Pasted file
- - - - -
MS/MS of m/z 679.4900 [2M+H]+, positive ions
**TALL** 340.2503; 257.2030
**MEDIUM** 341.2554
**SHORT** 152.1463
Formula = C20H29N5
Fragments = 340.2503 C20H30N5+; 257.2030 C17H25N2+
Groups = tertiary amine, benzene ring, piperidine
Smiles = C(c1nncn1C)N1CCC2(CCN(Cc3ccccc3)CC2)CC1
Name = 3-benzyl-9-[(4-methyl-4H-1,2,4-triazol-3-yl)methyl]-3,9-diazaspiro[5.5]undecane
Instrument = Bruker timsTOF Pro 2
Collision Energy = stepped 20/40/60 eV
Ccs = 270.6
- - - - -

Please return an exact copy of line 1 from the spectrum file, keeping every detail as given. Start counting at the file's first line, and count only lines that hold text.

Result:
MS/MS of m/z 679.4900 [2M+H]+, positive ions